In October the same year, he said he left a message on her phone asking for help. Her secretary Saeko Tani, who eventually replied via fax, said that despite efforts to negotiate with the Finance Ministry, they couldn’t get the deal he had hoped for.
If Kagoike’s allegation is true, it would contradict Shinzo Abe’s denial that either he or his wife were involved in the negotiations between Moritomo Gakuen and the Finance Ministry, opposition lawmakers argued.
“If the secretary of the first lady made inquiries with the ministry on your behalf, that’s a huge deal,” said lawmaker Tetsuro Fukuyama of the Democratic Party.
On Feb. 17, Shinzo Abe told the Diet he would quit as prime minister and a lawmaker if either he or his wife were found to have “engaged in” any activities to help Moritomo Gakuen with the land deal. At the news conference, Suga said the fax was sent to one of Akie Abe’s assistants, and that the assistant, not his wife, made an inquiry to the Finance Ministry.
The fax also showed that the ministry turned down all requests from Kagoike to get more favorable conditions for the lease, Suga said, handing out copies of the fax to the media.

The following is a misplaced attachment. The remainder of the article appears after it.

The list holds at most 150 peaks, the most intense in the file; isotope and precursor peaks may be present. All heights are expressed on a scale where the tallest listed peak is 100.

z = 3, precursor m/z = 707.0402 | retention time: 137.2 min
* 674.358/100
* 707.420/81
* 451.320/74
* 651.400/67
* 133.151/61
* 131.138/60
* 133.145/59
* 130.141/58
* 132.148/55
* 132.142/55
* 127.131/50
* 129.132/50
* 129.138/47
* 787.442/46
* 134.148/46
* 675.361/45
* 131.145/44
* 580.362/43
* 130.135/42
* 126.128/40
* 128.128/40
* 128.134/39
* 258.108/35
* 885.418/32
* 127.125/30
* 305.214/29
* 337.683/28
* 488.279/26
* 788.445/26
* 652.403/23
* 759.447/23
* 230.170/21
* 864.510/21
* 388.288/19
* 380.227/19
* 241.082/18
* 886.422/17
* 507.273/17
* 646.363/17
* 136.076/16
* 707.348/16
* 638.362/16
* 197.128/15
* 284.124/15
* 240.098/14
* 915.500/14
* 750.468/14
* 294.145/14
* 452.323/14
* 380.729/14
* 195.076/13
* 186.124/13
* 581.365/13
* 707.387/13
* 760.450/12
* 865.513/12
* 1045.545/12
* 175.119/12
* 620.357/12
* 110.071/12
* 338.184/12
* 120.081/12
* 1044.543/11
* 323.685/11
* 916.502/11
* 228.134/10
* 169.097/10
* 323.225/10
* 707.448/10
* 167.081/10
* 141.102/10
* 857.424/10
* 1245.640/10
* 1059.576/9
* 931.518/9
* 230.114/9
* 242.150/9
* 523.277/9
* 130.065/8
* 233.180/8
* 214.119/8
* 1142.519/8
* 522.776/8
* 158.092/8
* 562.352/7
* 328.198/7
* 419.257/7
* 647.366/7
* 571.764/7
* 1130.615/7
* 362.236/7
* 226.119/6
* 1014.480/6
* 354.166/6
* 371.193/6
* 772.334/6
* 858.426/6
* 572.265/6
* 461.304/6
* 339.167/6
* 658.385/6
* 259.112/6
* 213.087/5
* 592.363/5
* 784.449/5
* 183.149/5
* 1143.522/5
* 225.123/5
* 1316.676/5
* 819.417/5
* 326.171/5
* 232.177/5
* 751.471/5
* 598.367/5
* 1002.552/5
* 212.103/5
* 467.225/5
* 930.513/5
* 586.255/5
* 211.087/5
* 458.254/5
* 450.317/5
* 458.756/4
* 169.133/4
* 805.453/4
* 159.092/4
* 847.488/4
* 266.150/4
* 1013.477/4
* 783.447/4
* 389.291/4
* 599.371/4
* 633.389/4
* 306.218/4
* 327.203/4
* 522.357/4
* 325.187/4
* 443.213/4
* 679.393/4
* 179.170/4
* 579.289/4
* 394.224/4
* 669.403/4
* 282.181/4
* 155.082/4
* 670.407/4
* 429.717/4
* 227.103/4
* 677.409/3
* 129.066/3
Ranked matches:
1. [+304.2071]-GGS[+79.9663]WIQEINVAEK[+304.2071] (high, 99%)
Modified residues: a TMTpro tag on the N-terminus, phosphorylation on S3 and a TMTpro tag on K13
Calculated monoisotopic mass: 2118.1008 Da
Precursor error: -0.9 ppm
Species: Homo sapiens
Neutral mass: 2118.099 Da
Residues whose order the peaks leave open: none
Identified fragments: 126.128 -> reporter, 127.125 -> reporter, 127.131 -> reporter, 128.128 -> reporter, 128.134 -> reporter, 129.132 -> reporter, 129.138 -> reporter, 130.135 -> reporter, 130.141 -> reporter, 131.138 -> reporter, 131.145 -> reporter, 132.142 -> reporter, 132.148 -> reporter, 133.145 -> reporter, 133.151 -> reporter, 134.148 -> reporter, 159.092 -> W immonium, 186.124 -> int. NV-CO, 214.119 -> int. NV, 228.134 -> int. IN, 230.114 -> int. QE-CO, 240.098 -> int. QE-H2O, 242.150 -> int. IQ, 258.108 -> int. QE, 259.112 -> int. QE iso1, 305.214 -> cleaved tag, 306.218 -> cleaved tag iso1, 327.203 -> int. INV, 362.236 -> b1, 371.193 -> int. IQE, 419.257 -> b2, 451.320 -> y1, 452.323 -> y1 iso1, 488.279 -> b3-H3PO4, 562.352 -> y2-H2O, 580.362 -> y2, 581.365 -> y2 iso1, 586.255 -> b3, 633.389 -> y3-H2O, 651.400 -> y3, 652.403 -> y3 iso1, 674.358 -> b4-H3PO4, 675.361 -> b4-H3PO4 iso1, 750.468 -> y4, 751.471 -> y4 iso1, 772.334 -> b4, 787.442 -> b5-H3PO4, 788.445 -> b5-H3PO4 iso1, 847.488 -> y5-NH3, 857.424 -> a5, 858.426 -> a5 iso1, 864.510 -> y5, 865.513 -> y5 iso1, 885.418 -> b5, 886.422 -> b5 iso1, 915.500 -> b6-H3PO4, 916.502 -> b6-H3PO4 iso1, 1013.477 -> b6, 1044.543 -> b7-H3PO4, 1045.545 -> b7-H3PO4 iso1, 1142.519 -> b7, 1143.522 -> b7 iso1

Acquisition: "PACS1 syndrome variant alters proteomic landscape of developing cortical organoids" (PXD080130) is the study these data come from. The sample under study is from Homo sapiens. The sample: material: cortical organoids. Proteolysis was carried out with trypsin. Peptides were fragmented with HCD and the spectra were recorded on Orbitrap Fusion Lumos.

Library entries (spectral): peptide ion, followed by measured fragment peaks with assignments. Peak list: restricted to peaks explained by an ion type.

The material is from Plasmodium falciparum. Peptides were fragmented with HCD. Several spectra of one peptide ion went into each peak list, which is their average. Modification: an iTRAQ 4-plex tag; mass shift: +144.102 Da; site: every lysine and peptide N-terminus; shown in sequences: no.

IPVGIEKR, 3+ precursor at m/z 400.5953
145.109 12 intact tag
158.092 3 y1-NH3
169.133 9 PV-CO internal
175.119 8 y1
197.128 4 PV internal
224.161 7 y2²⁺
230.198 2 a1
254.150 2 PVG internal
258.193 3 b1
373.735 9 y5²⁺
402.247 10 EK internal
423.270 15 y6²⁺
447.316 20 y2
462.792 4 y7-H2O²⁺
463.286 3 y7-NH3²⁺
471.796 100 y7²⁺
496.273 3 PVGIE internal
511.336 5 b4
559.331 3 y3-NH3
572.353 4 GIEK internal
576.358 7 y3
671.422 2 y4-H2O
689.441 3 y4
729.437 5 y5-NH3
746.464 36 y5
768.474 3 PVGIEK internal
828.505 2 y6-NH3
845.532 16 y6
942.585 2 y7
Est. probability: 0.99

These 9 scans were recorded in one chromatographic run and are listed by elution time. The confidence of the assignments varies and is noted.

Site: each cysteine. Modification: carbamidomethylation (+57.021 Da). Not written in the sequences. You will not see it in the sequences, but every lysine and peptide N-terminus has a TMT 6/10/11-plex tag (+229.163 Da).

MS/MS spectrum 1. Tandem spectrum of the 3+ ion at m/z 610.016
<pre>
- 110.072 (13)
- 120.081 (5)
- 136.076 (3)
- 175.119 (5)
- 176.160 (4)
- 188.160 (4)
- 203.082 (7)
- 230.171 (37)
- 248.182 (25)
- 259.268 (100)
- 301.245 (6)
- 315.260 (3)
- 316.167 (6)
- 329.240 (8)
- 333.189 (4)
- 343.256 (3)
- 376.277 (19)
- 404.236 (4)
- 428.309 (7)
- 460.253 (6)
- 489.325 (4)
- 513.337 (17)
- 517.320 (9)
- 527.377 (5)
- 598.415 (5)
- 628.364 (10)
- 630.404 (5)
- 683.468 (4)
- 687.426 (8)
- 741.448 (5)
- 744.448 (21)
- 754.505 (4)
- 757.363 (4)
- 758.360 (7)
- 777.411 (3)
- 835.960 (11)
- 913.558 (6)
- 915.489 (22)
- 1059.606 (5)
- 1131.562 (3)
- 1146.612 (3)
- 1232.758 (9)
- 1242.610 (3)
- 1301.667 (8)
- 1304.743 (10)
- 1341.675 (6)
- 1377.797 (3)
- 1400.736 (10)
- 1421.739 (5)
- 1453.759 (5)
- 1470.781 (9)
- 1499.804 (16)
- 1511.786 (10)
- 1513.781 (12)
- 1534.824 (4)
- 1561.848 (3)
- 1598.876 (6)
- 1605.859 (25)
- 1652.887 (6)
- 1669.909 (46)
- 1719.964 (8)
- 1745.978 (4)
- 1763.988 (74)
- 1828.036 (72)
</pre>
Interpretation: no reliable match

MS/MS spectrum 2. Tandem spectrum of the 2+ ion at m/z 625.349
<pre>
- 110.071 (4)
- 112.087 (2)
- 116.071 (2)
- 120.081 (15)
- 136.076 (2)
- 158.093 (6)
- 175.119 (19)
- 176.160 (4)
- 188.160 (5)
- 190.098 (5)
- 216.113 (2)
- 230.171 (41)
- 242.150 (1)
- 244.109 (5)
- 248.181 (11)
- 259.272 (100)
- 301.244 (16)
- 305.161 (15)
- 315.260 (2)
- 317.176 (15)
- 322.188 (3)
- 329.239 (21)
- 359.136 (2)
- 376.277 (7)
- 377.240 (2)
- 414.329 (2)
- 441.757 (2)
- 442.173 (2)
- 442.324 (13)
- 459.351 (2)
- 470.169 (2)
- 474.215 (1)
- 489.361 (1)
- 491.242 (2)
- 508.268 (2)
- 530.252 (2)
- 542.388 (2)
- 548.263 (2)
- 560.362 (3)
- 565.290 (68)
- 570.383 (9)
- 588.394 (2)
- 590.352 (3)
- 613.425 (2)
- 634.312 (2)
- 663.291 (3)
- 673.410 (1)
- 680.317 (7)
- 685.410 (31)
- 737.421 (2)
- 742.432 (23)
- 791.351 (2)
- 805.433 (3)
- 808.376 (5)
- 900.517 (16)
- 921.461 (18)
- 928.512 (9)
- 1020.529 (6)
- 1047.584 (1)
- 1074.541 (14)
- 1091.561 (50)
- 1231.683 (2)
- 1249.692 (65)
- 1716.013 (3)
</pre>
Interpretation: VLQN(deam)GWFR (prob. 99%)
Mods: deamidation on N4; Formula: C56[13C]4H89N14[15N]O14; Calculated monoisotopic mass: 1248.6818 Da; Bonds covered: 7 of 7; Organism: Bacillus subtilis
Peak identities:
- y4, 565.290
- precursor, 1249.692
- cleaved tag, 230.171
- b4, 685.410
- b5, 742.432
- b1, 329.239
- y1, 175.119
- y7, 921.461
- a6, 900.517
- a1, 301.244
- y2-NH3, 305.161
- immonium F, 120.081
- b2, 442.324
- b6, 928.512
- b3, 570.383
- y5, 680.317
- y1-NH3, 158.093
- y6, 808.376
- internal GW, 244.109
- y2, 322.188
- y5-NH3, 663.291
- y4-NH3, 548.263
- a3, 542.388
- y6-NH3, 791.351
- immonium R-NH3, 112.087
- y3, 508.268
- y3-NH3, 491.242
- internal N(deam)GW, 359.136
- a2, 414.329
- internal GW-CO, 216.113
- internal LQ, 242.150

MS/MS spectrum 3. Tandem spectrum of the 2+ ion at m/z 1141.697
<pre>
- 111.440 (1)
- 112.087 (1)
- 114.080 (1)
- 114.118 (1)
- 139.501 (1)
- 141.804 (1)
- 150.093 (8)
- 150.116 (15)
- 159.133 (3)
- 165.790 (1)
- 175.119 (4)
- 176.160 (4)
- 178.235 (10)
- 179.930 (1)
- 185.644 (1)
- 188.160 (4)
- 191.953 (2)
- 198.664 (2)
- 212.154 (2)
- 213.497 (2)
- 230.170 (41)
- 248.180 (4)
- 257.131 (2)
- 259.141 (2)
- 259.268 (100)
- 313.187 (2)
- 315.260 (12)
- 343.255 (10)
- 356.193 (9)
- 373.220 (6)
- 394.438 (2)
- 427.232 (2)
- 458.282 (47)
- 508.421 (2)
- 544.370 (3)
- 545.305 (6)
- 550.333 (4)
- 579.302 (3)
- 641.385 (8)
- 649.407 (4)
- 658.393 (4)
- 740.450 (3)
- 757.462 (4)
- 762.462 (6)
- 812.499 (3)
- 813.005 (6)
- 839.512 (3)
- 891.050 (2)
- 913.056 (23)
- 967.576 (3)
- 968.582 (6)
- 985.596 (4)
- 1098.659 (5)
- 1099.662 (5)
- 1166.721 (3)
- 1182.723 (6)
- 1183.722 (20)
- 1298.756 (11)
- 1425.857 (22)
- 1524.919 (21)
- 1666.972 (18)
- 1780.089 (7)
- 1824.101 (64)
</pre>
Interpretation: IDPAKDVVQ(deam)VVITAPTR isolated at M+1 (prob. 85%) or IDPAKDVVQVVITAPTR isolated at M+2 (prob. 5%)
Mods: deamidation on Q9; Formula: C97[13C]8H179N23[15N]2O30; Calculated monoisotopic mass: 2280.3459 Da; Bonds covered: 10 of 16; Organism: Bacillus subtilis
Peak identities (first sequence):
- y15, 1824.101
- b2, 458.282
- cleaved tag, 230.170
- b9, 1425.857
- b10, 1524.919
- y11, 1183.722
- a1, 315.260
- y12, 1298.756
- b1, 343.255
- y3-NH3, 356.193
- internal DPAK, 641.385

But during the Diet session, Kagoike said he asked Akie Abe to help, not the assistant.
To buy the plot in Toyonaka, Osaka Prefecture, Moritomo Gakuen paid only ¥134 million even though a land appraiser estimated its value at ¥956 million. The scandal raised the possibility of influence-peddling, igniting speculation that the deal was manipulated by politicians with cozy ties to Kagoike.
Later in the day, Kagoike explained at the Foreign Correspondents’ Club of Japan that being able to use Akie Abe’s name somehow worked to his advantage and gave “great momentum” to his effort to get a big discount on the land.
The principal, however, emphasized that he didn’t think the prime minister himself exerted direct influence to make the deal possible. Instead, Kagoike said he was rather inclined to believe that it was the bureaucrats at the Finance Ministry who pulled the strings behind the scenes.